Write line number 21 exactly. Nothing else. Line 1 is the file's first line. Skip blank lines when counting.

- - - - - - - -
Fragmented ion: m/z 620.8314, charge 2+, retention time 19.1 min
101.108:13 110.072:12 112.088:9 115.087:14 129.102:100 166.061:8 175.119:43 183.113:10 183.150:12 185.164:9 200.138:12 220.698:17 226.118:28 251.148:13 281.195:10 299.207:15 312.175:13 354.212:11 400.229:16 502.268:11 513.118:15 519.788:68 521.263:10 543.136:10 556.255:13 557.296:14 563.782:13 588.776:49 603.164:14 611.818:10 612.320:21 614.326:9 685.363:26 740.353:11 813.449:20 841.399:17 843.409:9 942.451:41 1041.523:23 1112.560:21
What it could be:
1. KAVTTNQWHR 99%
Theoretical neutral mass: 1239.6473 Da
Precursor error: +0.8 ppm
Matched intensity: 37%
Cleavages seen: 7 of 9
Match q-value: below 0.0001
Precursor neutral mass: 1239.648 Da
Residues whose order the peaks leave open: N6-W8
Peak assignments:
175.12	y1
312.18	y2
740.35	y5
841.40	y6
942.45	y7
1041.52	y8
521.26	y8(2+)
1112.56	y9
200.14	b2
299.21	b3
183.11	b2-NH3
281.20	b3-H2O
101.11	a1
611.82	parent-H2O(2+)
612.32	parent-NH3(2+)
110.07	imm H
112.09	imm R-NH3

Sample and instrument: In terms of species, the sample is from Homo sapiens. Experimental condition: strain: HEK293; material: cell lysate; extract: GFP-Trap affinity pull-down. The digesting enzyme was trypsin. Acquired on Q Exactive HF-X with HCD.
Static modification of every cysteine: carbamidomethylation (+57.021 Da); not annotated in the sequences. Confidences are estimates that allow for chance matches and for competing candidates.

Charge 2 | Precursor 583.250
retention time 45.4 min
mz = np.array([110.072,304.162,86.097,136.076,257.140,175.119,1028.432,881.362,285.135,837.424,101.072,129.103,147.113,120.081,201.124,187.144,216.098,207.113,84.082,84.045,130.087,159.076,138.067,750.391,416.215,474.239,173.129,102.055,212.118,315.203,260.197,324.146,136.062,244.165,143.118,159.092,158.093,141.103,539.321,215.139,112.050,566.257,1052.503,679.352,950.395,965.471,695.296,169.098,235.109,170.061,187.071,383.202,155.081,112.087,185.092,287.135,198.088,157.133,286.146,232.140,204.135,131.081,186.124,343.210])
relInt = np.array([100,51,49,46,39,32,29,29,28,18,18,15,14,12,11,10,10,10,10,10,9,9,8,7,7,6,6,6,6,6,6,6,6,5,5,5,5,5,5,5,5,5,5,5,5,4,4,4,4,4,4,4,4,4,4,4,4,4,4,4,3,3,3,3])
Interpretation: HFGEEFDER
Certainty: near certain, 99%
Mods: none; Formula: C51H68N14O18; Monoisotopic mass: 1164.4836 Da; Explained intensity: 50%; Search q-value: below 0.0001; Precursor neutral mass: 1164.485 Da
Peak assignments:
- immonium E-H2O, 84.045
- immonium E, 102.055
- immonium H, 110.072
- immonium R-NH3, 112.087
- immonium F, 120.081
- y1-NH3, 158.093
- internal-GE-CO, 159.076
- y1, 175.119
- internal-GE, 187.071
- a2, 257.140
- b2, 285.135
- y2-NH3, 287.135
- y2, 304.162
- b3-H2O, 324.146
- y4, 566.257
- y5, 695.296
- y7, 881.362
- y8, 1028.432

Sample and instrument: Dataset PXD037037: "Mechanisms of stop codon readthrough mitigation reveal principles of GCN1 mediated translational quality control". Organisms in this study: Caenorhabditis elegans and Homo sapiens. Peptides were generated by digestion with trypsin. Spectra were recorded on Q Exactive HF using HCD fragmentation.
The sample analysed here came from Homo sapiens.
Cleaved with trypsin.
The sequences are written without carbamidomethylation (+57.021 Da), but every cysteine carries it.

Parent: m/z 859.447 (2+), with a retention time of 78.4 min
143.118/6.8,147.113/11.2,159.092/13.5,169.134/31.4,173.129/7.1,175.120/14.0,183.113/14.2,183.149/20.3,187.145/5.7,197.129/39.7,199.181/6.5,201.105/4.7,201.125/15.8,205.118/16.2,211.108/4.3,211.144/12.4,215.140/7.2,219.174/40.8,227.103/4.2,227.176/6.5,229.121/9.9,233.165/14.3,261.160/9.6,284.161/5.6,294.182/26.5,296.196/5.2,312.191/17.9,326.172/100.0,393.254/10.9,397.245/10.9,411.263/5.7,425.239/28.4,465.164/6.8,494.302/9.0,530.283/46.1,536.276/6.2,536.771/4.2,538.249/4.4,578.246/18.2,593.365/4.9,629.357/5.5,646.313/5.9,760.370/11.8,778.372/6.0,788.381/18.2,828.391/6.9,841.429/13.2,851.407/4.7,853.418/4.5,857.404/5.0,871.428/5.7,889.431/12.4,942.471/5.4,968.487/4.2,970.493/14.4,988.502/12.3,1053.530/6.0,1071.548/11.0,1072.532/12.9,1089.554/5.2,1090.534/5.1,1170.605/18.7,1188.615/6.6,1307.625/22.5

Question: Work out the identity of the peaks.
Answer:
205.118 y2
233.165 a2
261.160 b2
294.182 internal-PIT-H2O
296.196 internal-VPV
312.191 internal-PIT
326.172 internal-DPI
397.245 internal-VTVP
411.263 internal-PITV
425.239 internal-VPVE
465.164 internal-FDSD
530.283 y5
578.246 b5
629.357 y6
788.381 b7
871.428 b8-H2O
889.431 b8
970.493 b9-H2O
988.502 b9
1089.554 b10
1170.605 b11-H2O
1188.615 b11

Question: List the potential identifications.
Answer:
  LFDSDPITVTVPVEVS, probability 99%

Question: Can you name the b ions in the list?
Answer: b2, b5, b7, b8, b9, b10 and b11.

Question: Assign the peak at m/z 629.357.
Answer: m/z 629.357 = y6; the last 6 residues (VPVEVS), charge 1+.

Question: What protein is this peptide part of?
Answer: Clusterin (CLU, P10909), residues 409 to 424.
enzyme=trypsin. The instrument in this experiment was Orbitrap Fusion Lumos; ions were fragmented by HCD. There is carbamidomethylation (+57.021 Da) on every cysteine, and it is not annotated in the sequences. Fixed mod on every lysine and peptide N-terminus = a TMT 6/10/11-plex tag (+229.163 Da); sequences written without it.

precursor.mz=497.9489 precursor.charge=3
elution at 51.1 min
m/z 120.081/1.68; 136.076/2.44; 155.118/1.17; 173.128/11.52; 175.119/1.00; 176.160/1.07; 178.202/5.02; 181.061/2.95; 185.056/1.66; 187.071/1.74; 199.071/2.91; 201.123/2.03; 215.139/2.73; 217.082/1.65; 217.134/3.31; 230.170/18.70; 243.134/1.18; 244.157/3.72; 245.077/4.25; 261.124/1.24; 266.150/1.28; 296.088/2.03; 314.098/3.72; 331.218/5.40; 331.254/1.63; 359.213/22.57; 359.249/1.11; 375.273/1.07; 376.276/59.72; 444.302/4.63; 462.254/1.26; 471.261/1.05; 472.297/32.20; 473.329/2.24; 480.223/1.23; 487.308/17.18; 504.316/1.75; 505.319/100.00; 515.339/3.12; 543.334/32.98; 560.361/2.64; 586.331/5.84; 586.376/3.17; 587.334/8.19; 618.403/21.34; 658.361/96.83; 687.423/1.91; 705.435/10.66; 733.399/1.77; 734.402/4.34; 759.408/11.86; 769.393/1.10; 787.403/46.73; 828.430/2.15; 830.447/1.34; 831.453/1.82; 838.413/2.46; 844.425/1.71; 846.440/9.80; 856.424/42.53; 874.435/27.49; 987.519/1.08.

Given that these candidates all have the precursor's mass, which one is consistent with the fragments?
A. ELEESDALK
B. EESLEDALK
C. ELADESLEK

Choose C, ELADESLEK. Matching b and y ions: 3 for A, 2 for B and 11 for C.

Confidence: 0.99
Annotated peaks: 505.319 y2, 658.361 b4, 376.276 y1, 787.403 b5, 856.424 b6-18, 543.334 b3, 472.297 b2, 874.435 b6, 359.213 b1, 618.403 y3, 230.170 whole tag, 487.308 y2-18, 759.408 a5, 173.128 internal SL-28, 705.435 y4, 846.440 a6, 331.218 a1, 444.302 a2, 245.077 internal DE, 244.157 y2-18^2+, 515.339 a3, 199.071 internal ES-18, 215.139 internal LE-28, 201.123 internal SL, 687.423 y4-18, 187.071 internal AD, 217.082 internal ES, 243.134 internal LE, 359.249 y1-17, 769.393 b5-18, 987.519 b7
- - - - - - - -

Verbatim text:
200.14	b2